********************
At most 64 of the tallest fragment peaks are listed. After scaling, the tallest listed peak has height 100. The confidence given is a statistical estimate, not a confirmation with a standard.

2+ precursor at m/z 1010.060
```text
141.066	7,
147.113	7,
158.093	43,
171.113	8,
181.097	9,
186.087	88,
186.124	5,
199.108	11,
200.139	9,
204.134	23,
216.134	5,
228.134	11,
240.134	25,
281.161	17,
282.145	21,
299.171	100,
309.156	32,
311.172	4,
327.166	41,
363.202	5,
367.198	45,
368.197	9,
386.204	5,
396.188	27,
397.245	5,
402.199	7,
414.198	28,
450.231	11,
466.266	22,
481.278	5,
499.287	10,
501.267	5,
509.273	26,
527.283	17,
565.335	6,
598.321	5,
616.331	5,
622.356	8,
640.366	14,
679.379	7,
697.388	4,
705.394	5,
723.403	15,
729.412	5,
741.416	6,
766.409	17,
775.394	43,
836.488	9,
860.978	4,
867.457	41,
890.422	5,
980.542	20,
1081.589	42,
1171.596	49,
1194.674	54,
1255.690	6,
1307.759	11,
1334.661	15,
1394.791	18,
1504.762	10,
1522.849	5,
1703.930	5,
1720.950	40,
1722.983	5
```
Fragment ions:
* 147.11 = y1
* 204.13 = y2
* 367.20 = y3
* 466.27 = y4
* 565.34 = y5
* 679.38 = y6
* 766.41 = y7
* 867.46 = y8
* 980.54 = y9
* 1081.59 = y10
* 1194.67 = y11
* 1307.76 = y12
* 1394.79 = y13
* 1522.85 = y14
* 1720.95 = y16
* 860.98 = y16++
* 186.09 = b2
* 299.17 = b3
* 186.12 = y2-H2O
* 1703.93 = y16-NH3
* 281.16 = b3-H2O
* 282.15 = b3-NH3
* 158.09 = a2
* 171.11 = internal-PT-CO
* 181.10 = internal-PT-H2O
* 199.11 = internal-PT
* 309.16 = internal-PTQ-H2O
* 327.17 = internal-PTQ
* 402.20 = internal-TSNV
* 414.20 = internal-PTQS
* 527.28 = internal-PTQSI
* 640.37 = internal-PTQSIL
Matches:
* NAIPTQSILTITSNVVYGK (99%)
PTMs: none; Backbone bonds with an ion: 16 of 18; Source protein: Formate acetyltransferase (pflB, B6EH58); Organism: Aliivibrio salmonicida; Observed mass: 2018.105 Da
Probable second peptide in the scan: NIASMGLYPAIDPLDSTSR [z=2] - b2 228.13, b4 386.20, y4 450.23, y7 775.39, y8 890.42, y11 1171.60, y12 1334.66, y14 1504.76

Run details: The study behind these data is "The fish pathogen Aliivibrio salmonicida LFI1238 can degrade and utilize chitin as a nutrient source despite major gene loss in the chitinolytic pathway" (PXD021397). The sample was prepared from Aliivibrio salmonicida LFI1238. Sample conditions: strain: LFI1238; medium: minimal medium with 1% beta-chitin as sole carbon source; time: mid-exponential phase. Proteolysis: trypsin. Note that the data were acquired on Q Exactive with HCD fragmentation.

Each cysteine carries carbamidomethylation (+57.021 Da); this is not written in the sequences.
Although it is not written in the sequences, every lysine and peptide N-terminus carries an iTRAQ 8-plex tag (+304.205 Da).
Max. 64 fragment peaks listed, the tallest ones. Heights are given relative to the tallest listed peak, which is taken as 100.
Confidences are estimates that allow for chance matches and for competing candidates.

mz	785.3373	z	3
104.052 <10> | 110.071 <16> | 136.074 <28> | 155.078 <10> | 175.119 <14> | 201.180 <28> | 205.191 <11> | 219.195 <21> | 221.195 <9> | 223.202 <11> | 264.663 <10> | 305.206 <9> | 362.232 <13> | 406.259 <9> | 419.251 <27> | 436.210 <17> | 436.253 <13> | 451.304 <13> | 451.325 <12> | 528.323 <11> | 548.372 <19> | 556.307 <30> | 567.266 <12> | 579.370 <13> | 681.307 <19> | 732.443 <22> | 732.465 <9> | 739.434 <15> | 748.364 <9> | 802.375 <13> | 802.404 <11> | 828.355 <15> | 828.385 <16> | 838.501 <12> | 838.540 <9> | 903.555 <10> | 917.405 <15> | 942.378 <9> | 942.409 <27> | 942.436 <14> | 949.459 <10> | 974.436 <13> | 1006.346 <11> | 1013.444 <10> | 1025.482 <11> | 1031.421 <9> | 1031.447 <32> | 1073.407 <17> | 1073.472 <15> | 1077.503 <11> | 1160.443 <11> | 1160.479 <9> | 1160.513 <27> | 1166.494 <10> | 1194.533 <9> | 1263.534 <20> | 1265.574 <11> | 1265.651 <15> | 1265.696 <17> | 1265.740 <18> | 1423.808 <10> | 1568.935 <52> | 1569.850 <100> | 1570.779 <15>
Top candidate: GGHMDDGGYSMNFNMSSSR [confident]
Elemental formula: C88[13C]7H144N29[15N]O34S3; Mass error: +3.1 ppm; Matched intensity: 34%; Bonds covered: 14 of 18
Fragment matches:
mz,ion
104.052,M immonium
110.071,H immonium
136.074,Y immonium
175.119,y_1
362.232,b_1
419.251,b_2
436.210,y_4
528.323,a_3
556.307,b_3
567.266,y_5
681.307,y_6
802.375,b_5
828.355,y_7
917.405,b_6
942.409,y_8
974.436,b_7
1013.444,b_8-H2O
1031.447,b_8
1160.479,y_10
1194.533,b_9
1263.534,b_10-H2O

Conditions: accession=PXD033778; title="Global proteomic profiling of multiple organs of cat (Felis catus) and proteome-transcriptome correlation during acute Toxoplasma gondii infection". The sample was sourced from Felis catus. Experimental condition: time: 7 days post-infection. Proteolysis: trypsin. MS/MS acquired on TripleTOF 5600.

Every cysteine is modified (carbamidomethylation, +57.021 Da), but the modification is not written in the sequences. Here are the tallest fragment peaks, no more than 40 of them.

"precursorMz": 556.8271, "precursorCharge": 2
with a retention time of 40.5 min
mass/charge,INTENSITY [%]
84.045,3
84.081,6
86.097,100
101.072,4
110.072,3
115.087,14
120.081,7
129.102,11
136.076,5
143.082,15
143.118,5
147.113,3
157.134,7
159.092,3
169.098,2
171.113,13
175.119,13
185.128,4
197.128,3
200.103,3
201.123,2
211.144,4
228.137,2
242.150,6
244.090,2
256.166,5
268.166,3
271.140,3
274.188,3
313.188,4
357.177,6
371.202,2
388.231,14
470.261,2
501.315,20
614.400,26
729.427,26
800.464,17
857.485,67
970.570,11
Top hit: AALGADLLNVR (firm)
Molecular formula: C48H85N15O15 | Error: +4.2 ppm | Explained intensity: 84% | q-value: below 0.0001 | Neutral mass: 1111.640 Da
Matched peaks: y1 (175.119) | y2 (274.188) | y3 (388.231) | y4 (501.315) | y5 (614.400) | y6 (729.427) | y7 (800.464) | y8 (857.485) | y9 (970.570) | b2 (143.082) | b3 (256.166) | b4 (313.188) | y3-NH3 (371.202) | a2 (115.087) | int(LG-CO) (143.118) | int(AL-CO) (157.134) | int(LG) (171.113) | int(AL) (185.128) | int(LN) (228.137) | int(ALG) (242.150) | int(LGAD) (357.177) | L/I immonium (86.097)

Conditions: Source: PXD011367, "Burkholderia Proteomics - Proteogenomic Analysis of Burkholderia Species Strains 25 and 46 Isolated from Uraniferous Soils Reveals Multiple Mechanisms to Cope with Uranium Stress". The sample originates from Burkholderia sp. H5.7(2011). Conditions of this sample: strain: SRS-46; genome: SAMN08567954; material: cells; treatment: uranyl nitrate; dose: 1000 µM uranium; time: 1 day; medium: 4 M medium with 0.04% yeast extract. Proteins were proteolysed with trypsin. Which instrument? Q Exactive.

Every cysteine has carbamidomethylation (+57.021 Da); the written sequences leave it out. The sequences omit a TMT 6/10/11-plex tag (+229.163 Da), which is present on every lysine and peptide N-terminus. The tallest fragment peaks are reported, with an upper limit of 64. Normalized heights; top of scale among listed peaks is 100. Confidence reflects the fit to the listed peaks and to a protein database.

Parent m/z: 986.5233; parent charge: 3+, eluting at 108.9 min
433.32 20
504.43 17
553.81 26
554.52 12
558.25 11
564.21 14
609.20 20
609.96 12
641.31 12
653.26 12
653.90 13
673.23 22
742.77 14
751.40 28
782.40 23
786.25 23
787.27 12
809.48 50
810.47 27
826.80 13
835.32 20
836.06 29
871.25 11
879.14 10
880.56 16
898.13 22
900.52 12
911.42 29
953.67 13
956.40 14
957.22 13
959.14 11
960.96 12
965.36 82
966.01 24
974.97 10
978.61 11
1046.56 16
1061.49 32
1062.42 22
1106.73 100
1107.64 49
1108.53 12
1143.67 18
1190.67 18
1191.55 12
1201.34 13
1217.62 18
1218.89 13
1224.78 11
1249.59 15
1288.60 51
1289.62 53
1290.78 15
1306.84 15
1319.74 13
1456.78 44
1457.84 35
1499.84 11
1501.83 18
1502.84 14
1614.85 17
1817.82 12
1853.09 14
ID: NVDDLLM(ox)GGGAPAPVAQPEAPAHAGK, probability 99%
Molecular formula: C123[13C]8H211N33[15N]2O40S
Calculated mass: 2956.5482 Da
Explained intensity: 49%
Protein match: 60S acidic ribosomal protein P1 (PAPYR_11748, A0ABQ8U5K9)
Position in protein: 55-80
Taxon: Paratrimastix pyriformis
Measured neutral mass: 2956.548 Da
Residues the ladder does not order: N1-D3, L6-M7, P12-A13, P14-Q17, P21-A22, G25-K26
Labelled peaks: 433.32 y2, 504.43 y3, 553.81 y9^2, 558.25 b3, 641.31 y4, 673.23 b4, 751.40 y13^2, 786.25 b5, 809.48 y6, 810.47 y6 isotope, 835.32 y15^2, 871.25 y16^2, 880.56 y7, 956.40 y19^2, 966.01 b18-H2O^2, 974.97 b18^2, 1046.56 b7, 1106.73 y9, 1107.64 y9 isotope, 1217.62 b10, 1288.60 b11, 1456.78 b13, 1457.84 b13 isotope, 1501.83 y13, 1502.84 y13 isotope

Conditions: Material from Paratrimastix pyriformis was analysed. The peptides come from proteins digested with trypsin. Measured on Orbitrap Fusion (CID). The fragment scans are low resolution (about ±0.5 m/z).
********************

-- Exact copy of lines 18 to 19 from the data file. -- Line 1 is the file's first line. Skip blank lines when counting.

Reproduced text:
282.145	21,
299.171	100,